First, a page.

The study noted that "two out of three 3 Danish Internet users had an account on Facebook in 2015," and summarized the sample as "86 percent women, geographically residing throughout the country, with an average age of 34 years (SD = 8.74), having an average of 350 Facebook friends and spending a bit over an hour on Facebook daily." The authors then consider the effects of "Millions of hours are spent on Facebook each day:"

We are surely better connected now than ever before, but is this new connectedness doing any good to our well-being? According to the present study, the answer is no. In fact, the predominant uses of Facebook--that is, as a means to communicate, gain information about others, and as habitual pastime--are affecting our well-being negatively on several dimensions. First, the present study provides causal evidence that quitting Facebook leads to higher levels of both cognitive and affective well-being.

The caveat is chilling:

The effects presented in this article were generated after just 1 week of absence from a single social network. Future studies should investigate the effects of quitting Facebook for longer periods of time to test if the effects are permanent.

Chris Mooney analyzes NOAA and the global-warming "pause" by looking at what might be "the most controversial climate change study in years:"

...the 2015 paper, led by NOAA's Thomas Karl, employed an update to the agency's influential temperature dataset, and in particular to its record of the planet's ocean temperatures, to suggest that really, the recent period was perfectly consistent with the much longer warming trend.

This consistency has drawn fire by way of "a congressional subpoena from Rep. Lamar Smith, chair of the House Committee on Science:"

That controversy is likely to be stirred anew in the wake of a new study, published Wednesday in Science Advances, that finds the NOAA scientists did the right thing in adjusting their dataset. In particular, the new research suggests that the NOAA scientists correctly adjusted their record of ocean temperatures in light of known biases in some observing systems -- and indeed, that keepers of other top global temperature datasets should do likewise.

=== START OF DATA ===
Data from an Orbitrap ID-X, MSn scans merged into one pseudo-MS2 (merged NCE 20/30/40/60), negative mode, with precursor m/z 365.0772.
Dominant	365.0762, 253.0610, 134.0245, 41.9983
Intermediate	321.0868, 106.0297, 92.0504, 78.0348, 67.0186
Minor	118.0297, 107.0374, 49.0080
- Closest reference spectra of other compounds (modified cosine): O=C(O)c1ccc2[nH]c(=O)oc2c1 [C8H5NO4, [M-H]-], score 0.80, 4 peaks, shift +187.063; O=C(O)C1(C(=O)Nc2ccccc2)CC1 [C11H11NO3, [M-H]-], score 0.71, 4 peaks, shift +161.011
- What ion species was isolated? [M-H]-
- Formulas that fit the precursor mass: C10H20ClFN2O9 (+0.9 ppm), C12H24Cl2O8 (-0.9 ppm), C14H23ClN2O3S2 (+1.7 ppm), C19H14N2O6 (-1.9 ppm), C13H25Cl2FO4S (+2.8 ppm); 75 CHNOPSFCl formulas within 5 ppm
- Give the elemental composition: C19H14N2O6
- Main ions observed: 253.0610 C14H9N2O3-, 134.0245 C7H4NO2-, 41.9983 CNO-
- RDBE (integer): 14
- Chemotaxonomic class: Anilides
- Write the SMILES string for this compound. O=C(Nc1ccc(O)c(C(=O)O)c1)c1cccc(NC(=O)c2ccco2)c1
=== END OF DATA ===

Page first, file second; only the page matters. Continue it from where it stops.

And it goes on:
"We pretty robustly showed that NOAA got it right," said study author Zeke Hausfather, a Ph.D. student at the University of California-Berkeley and a researcher with Berkeley Earth, a nonprofit consortium that has reanalyzed the Earth's temperatures. "There was no cooking of the books, there's no politically motivated twisting of the data."

In comparing data collected from ships versus that from buoys:

So to better patch together a long term temperature record necessarily reliant on both data sources, NOAA used a "bias correction" to take this into account, and more generally gave greater weight to the buoy data, in updating its dataset.

This highly technical switch, in turn, had the effect of increasing the overall warming of the oceans in the new dataset -- and helping to wipe out claims that there'd been any recent slowdown in the rate of climate change.

changing minds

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Vox's Brian Resnick discusses a study on changing minds, which he describes as "the hardest challenge in politics right now:"

Psychologists have been circling around a possible reason political beliefs are so stubborn: Partisan identities get tied up in our personal identities. Which would mean that an attack on our strongly held beliefs is an attack on the self. And the brain is built to protect the self.

When we're attacked, we evade or defend -- as if we have an immune system for uncomfortable thoughts, one you can see working in real time.

"The brain's primary responsibility is to take care of the body, to protect the body," Jonas Kaplan, a psychologist at the University of Southern California, tells me. "The psychological self is the brain's extension of that. When our self feels attacked, our [brain is] going to bring to bear the same defenses that it has for protecting the body."

20161229-beliefchange.jpg

Thanks to decades of right-wing paranoia and propaganda, even the science of fluoride isn't safe from ideological blindness--remember Jack D. Ripper?

Noah Charney's piece "Your Brain on Art" praises Eric Kandel's book Reductionism in Art and Brain Science, saying that it "offers one of the freshest insights into art history in many years:"

Ask your average person walking down the street what sort of art they find more intimidating, or like less, or don't know what to make of, and they'll point to abstract or minimalist art. Show them traditional, formal, naturalistic art, like Bellini's "Sacred Allegory," art which draws from traditional core Western texts (the Bible, apocrypha, mythology) alongside a Mark Rothko or a Jackson Pollock or a Kazimir Malevich, and they'll retreat into the Bellini, even though it is one of the most puzzling unsolved mysteries of the art world, a riddle of a picture for which not one reasonable solution has ever been put forward. The Pollock, on the other hand, is just a tangle of dripped paint, the Rothko just a color with a bar of another color on top of it, the Malevich is all white.

Kandel offers this explanation: